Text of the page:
Published on March 2, 2013
By Charles Rigdon, Educational Technologies Specialist
Blackboard Collaborate is approaching its two-year anniversary of being implemented at Mizzou. This virtual web conferencing tool is most often used for fully online classes, but it is also popular for group meetings, guest lectures, exam reviews, and office hours. Since introducing it in a pilot phase at Mizzou in 2011, usage has steadily increased on campus. Over the past two months over 2,000 instructors and students have used the tool.
Kerri McBee-Black, from the Department of Textile and Apparel Management, was completely new to web conferencing when she agreed to participate in our pilot in 2011. “I began using Collaborate to accommodate the need for a one-day a week online chat with my class. I was hesitant, initially, with over 90 students enrolled. It has turned out to be a great resource and my students enjoy the flexibility it provides. I have had discussion sections as well as lecture sessions and I have easily managed the students. It is easy to operate and share content with students,” said Kerri, who continues to use Collaborate in her courses.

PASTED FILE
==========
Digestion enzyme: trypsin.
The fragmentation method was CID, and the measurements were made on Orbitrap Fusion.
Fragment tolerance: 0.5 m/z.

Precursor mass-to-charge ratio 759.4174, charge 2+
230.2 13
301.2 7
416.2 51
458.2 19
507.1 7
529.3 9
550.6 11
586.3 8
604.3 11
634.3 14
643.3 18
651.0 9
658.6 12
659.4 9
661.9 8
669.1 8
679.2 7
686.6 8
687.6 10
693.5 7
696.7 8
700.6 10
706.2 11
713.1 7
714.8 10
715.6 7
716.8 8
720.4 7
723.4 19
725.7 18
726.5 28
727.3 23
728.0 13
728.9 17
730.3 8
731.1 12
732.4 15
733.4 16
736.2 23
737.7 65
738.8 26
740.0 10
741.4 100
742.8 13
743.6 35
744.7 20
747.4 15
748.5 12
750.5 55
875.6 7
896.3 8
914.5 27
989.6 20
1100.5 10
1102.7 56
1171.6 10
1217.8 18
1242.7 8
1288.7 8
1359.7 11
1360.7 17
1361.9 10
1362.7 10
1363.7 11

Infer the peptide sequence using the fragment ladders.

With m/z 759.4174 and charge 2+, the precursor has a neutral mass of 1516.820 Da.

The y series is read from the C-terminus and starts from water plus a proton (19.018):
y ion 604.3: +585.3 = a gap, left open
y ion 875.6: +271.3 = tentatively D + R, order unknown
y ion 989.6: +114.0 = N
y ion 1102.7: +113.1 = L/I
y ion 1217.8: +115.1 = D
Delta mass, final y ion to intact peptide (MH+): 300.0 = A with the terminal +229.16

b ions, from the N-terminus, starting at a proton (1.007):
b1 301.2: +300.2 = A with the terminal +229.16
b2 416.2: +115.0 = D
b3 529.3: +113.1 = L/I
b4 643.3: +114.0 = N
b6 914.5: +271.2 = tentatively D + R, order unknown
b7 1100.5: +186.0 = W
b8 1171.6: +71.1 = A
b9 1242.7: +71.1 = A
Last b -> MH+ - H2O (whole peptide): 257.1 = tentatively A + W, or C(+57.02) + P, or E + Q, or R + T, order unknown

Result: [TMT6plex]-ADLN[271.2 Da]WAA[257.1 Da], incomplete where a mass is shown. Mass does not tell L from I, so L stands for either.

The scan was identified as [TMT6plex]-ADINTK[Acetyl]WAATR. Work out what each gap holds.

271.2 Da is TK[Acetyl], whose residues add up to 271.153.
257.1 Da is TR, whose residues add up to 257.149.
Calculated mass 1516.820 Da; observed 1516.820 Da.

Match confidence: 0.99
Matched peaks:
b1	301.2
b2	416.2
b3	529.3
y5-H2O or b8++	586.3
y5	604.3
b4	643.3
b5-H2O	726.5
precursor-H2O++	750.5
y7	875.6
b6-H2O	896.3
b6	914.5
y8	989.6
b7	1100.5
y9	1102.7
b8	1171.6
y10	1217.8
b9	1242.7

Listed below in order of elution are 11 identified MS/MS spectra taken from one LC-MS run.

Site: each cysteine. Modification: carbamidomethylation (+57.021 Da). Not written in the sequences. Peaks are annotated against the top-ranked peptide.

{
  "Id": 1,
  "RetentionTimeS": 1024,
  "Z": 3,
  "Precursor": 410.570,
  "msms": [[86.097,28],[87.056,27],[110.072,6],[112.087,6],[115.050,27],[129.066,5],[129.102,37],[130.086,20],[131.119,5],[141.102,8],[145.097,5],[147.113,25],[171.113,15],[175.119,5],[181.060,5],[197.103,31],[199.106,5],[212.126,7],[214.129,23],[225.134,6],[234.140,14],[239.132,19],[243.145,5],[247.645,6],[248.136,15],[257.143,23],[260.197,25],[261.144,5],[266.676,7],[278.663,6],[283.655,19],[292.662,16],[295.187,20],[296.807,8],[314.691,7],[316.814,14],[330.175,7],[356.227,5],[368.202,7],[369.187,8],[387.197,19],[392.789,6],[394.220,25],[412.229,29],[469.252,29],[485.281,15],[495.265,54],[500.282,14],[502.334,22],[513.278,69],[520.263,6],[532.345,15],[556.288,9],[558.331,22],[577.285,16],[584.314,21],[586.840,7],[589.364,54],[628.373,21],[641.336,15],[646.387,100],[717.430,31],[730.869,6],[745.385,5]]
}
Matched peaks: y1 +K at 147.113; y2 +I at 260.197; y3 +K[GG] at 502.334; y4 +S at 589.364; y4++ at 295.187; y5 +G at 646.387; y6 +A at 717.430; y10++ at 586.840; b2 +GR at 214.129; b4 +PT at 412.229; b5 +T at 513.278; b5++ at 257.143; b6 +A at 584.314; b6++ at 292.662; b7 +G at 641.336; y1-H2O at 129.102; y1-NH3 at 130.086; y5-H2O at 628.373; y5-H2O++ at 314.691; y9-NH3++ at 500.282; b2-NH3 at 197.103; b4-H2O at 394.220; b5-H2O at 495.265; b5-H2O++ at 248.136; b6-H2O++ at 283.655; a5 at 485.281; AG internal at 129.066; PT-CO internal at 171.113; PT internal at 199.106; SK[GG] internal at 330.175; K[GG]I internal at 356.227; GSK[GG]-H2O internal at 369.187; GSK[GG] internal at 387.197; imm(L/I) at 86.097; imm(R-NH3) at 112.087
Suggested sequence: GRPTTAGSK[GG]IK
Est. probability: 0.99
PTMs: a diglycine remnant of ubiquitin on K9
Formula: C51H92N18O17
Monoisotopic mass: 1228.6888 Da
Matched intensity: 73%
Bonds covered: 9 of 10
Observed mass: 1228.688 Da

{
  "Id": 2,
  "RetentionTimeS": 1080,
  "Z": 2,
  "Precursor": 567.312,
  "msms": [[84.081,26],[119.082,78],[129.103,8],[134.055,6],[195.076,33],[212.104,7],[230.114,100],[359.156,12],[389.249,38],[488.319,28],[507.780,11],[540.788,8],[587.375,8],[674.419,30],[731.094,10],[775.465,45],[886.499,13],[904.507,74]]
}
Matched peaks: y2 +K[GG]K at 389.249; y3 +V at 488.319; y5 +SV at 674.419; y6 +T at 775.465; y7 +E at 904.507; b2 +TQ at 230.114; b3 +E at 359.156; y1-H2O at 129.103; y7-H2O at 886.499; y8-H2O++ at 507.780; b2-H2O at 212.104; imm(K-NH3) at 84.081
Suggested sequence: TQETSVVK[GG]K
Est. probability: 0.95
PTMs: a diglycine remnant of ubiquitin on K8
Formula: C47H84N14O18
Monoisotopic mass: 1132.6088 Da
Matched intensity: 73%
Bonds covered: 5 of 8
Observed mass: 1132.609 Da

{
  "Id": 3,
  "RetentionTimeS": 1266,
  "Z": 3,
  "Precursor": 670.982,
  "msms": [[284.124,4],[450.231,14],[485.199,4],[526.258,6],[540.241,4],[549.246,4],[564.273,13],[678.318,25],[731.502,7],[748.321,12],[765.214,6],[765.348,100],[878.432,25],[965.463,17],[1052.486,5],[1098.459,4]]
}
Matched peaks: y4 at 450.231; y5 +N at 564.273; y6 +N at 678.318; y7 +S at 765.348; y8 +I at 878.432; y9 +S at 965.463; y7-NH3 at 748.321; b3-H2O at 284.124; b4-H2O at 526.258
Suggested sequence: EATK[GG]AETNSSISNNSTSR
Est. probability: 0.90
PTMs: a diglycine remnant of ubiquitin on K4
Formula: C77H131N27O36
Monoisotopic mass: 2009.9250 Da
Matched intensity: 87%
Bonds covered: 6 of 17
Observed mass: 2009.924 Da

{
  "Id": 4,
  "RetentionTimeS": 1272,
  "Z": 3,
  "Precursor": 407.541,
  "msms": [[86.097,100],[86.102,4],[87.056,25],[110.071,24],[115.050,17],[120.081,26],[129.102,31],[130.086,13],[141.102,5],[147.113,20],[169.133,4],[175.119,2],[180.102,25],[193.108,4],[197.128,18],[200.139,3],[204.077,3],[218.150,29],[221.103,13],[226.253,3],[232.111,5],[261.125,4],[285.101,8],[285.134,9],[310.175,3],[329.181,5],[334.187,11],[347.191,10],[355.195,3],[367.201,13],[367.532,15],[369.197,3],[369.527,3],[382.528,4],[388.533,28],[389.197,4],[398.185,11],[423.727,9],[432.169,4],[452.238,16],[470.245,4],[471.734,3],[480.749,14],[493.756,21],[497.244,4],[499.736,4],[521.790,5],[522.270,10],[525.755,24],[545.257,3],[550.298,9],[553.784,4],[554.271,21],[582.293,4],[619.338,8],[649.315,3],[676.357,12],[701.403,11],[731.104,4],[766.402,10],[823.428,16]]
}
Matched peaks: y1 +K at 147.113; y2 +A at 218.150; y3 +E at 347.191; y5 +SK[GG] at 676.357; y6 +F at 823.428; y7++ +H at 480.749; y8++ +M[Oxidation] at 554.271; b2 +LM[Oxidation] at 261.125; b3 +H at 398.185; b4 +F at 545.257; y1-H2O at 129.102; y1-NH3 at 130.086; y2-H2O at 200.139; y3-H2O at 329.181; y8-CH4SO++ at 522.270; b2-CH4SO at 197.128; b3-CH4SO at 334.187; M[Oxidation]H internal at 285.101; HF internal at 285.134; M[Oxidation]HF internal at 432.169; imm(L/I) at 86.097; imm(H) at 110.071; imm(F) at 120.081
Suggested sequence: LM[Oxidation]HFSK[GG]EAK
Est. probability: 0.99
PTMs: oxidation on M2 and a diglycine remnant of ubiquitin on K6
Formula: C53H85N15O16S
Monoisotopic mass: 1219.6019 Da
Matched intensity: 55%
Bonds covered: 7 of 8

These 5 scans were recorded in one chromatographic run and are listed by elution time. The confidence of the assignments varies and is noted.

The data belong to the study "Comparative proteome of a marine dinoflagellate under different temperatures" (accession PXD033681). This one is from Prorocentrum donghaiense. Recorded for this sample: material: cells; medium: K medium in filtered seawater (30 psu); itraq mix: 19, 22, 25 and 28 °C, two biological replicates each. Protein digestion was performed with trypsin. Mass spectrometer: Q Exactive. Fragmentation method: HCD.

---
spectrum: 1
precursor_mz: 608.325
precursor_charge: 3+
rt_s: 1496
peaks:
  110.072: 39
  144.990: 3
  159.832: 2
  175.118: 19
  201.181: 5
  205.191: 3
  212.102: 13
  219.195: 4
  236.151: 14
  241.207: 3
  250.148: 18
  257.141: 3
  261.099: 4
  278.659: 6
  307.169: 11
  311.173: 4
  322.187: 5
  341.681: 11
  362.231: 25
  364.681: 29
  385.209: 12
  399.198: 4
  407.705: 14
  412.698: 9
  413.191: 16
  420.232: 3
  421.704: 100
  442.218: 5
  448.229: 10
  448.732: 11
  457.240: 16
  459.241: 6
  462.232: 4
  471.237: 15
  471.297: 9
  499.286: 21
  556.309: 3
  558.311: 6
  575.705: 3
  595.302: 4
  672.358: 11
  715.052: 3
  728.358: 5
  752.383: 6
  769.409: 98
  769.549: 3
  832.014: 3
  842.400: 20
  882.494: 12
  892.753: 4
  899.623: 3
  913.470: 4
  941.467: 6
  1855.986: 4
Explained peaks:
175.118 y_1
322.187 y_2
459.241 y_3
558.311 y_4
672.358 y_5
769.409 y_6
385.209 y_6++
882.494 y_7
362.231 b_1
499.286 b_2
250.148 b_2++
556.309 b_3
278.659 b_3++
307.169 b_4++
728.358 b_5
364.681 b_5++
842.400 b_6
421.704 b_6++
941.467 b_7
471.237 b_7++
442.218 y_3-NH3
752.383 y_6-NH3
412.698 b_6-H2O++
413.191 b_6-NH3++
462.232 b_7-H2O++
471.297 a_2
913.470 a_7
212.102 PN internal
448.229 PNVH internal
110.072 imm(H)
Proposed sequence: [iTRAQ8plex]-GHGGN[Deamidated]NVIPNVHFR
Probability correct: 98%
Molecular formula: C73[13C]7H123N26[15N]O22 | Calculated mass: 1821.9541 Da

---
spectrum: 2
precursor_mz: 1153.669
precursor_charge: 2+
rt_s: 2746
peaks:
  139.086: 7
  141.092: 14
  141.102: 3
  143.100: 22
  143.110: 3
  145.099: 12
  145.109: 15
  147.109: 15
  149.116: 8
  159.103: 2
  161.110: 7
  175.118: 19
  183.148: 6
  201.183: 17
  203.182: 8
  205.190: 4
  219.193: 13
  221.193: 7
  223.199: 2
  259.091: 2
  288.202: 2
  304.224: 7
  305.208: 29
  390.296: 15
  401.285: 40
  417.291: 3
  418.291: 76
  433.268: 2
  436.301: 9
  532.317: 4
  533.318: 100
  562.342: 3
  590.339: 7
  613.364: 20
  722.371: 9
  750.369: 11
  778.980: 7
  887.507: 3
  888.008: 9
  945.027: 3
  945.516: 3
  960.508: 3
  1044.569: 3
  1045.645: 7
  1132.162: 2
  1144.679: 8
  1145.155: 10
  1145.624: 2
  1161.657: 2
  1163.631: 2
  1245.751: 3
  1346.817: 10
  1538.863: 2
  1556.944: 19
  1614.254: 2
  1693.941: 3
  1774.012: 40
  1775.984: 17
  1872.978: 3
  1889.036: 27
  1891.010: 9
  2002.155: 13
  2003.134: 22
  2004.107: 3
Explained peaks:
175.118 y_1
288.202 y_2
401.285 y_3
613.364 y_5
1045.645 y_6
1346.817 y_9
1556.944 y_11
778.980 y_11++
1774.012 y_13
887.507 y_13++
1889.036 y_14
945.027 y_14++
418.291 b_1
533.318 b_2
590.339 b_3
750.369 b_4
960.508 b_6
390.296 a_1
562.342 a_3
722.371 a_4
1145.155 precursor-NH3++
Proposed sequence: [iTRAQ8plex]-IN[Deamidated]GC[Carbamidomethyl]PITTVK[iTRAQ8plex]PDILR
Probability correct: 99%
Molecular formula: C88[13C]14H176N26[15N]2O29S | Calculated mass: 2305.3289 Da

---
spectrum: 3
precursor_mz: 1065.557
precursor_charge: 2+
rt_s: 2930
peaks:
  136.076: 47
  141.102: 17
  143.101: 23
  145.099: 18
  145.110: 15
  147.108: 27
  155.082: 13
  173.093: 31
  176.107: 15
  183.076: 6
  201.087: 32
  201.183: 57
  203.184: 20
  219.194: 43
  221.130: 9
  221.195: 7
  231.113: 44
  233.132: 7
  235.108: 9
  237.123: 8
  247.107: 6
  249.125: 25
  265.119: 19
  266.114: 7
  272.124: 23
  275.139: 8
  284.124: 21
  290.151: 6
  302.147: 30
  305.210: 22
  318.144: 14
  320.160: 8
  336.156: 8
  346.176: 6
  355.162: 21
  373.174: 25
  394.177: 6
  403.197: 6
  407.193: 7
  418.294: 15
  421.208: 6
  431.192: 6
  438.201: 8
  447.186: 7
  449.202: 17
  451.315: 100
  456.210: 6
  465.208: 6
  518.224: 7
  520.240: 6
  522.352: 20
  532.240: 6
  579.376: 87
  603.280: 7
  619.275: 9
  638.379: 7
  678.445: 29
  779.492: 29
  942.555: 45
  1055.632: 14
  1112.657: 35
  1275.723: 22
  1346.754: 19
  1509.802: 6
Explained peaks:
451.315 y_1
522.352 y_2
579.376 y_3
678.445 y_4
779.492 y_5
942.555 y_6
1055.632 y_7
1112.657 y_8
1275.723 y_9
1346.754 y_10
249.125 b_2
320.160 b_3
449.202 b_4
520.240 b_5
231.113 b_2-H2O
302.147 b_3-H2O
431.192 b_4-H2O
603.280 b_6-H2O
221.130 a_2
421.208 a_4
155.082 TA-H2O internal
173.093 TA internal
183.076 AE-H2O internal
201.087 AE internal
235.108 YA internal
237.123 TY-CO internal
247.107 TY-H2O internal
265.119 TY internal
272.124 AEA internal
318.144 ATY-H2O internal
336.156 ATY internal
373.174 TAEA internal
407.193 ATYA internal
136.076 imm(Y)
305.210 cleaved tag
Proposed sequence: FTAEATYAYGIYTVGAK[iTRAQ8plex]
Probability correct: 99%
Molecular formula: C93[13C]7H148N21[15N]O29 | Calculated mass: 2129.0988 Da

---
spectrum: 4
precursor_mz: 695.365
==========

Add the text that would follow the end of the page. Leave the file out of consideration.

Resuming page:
As many as 95 students were logging into Kerri’s Blackboard Collaborate sessions for these weekly discussions. One of her students, Kerri Williams, states, “Blackboard Collaborate has been a tremendous asset to my learning in TAM 1200. In a large lecture, it can be difficult for everyone’s voice to be heard. The video, audio, and chat technology of BC creates an intimate classroom environment where people are free to ask questions and hold discussions that would normally be interruptive. Overall I believe Blackboard Collaborate in union with lectures creates a balanced, well-rounded learning experience.”
To keep up with our students’ technology trends ET@MO recently enabled support for using Collaborate with mobile devices such as iPhones and iPads. This is a convenient way for students to attend Collaborate sessions on-the-go if they do not have access to a laptop or network connection. Another new feature is the ability to quickly convert recordings to MP3 or MP4 format which allows greater flexibility over when and where the archived sessions can be reviewed.
Blackboard Collaborate is available as a course tool in both Blackboard Learn and Sakai. Instructors can setup as many sessions as they would like and there is no real limit to how many students can be online at once. Instructors can control who has access to the sessions and even invite guest speakers. ET@MO staff can schedule a group or one-on-one overview on using Blackboard Collaborate.